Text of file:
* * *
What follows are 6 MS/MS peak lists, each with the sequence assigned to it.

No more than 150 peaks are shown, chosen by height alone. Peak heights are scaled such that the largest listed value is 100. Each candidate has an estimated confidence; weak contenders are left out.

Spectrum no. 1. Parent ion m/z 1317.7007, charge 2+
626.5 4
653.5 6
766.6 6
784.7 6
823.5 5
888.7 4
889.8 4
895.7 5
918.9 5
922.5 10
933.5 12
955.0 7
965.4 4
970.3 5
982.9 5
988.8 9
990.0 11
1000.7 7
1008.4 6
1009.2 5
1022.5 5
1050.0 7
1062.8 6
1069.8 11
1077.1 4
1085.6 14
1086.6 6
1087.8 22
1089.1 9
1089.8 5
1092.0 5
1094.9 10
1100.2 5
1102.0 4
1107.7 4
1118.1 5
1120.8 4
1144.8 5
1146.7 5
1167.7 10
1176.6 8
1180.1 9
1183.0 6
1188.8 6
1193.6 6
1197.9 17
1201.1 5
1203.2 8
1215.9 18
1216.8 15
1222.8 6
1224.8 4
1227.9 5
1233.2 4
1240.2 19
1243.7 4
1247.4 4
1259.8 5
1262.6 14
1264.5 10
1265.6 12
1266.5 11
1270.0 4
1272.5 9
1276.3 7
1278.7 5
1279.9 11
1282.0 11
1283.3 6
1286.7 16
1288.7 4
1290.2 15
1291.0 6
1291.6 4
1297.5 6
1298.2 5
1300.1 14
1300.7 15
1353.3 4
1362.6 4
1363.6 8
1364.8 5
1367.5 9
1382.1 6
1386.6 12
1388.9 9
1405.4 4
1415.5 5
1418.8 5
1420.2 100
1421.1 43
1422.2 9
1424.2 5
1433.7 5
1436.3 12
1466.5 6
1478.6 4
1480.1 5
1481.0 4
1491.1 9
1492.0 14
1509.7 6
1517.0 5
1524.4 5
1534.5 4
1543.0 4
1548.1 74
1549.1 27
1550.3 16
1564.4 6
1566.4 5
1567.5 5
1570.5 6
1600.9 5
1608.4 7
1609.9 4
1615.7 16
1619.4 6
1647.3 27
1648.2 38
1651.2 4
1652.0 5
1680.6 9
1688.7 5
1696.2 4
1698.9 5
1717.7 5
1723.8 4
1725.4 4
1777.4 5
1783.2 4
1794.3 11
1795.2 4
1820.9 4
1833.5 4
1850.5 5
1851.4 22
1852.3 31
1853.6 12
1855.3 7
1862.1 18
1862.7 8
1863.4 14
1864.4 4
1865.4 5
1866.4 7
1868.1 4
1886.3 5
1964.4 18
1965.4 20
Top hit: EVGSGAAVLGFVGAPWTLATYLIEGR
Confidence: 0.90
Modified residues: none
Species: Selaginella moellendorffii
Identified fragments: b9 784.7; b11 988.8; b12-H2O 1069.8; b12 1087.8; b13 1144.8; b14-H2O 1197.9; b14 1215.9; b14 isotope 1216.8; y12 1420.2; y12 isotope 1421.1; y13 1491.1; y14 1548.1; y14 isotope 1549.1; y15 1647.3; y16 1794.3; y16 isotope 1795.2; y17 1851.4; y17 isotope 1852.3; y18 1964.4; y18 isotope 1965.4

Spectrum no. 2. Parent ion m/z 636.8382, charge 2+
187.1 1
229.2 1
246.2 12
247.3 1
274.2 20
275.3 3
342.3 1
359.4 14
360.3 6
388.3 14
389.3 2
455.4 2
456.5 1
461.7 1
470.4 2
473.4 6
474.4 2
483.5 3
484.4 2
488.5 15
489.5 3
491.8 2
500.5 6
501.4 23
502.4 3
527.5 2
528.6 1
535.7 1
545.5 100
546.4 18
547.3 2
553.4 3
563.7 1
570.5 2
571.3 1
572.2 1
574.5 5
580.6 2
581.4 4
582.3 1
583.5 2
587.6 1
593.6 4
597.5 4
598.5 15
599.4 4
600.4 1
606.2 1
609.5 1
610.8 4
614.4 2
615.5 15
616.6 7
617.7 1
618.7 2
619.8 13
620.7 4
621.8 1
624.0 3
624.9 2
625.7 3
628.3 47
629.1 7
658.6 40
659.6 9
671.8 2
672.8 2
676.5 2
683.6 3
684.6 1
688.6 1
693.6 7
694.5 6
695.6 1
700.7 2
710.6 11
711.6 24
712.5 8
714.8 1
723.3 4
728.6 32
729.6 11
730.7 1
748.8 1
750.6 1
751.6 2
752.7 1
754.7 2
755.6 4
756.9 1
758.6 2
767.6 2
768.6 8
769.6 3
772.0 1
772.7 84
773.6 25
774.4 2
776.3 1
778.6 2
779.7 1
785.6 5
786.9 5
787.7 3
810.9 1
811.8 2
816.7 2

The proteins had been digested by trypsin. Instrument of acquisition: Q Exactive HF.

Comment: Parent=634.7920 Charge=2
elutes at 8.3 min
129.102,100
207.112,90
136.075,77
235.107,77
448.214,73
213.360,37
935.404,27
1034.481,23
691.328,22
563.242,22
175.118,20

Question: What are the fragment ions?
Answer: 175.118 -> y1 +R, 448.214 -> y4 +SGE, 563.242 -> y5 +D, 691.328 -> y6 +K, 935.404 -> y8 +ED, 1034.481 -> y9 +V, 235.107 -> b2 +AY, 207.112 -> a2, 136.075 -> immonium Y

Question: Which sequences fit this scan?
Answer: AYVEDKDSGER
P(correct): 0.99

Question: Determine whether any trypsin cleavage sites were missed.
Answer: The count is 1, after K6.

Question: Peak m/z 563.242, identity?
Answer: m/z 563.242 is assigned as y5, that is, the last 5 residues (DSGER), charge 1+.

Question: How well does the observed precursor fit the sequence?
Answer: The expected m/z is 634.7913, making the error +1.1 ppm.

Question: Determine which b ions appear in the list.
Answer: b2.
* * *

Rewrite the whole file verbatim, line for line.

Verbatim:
What follows are 6 MS/MS peak lists, each with the sequence assigned to it.

No more than 150 peaks are shown, chosen by height alone. Peak heights are scaled such that the largest listed value is 100. Each candidate has an estimated confidence; weak contenders are left out.

Spectrum no. 1. Parent ion m/z 1317.7007, charge 2+
626.5 4
653.5 6
766.6 6
784.7 6
823.5 5
888.7 4
889.8 4
895.7 5
918.9 5
922.5 10
933.5 12
955.0 7
965.4 4
970.3 5
982.9 5
988.8 9
990.0 11
1000.7 7
1008.4 6
1009.2 5
1022.5 5
1050.0 7
1062.8 6
1069.8 11
1077.1 4
1085.6 14
1086.6 6
1087.8 22
1089.1 9
1089.8 5
1092.0 5
1094.9 10
1100.2 5
1102.0 4
1107.7 4
1118.1 5
1120.8 4
1144.8 5
1146.7 5
1167.7 10
1176.6 8
1180.1 9
1183.0 6
1188.8 6
1193.6 6
1197.9 17
1201.1 5
1203.2 8
1215.9 18
1216.8 15
1222.8 6
1224.8 4
1227.9 5
1233.2 4
1240.2 19
1243.7 4
1247.4 4
1259.8 5
1262.6 14
1264.5 10
1265.6 12
1266.5 11
1270.0 4
1272.5 9
1276.3 7
1278.7 5
1279.9 11
1282.0 11
1283.3 6
1286.7 16
1288.7 4
1290.2 15
1291.0 6
1291.6 4
1297.5 6
1298.2 5
1300.1 14
1300.7 15
1353.3 4
1362.6 4
1363.6 8
1364.8 5
1367.5 9
1382.1 6
1386.6 12
1388.9 9
1405.4 4
1415.5 5
1418.8 5
1420.2 100
1421.1 43
1422.2 9
1424.2 5
1433.7 5
1436.3 12
1466.5 6
1478.6 4
1480.1 5
1481.0 4
1491.1 9
1492.0 14
1509.7 6
1517.0 5
1524.4 5
1534.5 4
1543.0 4
1548.1 74
1549.1 27
1550.3 16
1564.4 6
1566.4 5
1567.5 5
1570.5 6
1600.9 5
1608.4 7
1609.9 4
1615.7 16
1619.4 6
1647.3 27
1648.2 38
1651.2 4
1652.0 5
1680.6 9
1688.7 5
1696.2 4
1698.9 5
1717.7 5
1723.8 4
1725.4 4
1777.4 5
1783.2 4
1794.3 11
1795.2 4
1820.9 4
1833.5 4
1850.5 5
1851.4 22
1852.3 31
1853.6 12
1855.3 7
1862.1 18
1862.7 8
1863.4 14
1864.4 4
1865.4 5
1866.4 7
1868.1 4
1886.3 5
1964.4 18
1965.4 20
Top hit: EVGSGAAVLGFVGAPWTLATYLIEGR
Confidence: 0.90
Modified residues: none
Species: Selaginella moellendorffii
Identified fragments: b9 784.7; b11 988.8; b12-H2O 1069.8; b12 1087.8; b13 1144.8; b14-H2O 1197.9; b14 1215.9; b14 isotope 1216.8; y12 1420.2; y12 isotope 1421.1; y13 1491.1; y14 1548.1; y14 isotope 1549.1; y15 1647.3; y16 1794.3; y16 isotope 1795.2; y17 1851.4; y17 isotope 1852.3; y18 1964.4; y18 isotope 1965.4

Spectrum no. 2. Parent ion m/z 636.8382, charge 2+
187.1 1
229.2 1
246.2 12
247.3 1
274.2 20
275.3 3
342.3 1
359.4 14
360.3 6
388.3 14
389.3 2
455.4 2
456.5 1
461.7 1
470.4 2
473.4 6
474.4 2
483.5 3
484.4 2
488.5 15
489.5 3
491.8 2
500.5 6
501.4 23
502.4 3
527.5 2
528.6 1
535.7 1
545.5 100
546.4 18
547.3 2
553.4 3
563.7 1
570.5 2
571.3 1
572.2 1
574.5 5
580.6 2
581.4 4
582.3 1
583.5 2
587.6 1
593.6 4
597.5 4
598.5 15
599.4 4
600.4 1
606.2 1
609.5 1
610.8 4
614.4 2
615.5 15
616.6 7
617.7 1
618.7 2
619.8 13
620.7 4
621.8 1
624.0 3
624.9 2
625.7 3
628.3 47
629.1 7
658.6 40
659.6 9
671.8 2
672.8 2
676.5 2
683.6 3
684.6 1
688.6 1
693.6 7
694.5 6
695.6 1
700.7 2
710.6 11
711.6 24
712.5 8
714.8 1
723.3 4
728.6 32
729.6 11
730.7 1
748.8 1
750.6 1
751.6 2
752.7 1
754.7 2
755.6 4
756.9 1
758.6 2
767.6 2
768.6 8
769.6 3
772.0 1
772.7 84
773.6 25
774.4 2
776.3 1
778.6 2
779.7 1
785.6 5
786.9 5
787.7 3
810.9 1
811.8 2
816.7 2

The proteins had been digested by trypsin. Instrument of acquisition: Q Exactive HF.

Comment: Parent=634.7920 Charge=2
elutes at 8.3 min
129.102,100
207.112,90
136.075,77
235.107,77
448.214,73
213.360,37
935.404,27
1034.481,23
691.328,22
563.242,22
175.118,20

Question: What are the fragment ions?
Answer: 175.118 -> y1 +R, 448.214 -> y4 +SGE, 563.242 -> y5 +D, 691.328 -> y6 +K, 935.404 -> y8 +ED, 1034.481 -> y9 +V, 235.107 -> b2 +AY, 207.112 -> a2, 136.075 -> immonium Y

Question: Which sequences fit this scan?
Answer: AYVEDKDSGER
P(correct): 0.99

Question: Determine whether any trypsin cleavage sites were missed.
Answer: The count is 1, after K6.

Question: Peak m/z 563.242, identity?
Answer: m/z 563.242 is assigned as y5, that is, the last 5 residues (DSGER), charge 1+.

Question: How well does the observed precursor fit the sequence?
Answer: The expected m/z is 634.7913, making the error +1.1 ppm.

Question: Determine which b ions appear in the list.
Answer: b2.